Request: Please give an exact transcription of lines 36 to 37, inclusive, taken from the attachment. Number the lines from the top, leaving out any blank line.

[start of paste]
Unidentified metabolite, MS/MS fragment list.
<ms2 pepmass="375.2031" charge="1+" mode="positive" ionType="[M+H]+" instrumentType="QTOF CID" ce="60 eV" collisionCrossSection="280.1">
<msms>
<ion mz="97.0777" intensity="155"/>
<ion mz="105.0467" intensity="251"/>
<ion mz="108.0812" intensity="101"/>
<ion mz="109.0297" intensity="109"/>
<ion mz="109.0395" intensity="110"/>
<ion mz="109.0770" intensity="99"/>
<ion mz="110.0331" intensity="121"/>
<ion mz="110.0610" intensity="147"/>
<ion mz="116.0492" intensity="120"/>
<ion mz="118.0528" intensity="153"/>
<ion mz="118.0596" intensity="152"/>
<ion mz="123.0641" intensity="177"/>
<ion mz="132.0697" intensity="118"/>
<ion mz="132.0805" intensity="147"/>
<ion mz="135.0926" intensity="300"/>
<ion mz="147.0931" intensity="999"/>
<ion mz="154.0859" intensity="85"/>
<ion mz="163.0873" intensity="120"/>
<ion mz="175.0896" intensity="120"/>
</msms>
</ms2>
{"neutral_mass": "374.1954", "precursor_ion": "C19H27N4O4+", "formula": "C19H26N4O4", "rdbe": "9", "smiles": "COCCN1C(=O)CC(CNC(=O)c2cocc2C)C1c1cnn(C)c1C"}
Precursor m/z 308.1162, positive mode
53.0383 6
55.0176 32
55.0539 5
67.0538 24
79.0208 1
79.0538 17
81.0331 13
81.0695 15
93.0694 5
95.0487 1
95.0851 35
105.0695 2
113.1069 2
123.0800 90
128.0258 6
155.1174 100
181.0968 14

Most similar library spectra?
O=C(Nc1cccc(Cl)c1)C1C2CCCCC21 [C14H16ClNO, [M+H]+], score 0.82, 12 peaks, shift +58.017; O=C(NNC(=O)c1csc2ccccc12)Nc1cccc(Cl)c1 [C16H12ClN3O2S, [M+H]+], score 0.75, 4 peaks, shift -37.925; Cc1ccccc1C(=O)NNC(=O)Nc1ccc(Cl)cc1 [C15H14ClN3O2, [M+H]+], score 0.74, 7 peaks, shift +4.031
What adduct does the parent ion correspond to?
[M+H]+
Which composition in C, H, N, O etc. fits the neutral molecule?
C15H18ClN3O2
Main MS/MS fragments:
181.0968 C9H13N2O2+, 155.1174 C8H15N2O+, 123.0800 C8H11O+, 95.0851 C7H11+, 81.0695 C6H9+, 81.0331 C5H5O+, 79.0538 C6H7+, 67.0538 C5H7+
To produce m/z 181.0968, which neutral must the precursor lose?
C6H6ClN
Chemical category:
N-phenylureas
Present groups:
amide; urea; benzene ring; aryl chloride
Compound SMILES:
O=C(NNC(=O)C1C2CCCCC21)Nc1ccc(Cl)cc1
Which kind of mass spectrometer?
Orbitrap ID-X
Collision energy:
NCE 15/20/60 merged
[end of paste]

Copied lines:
95.0487 1
95.0851 35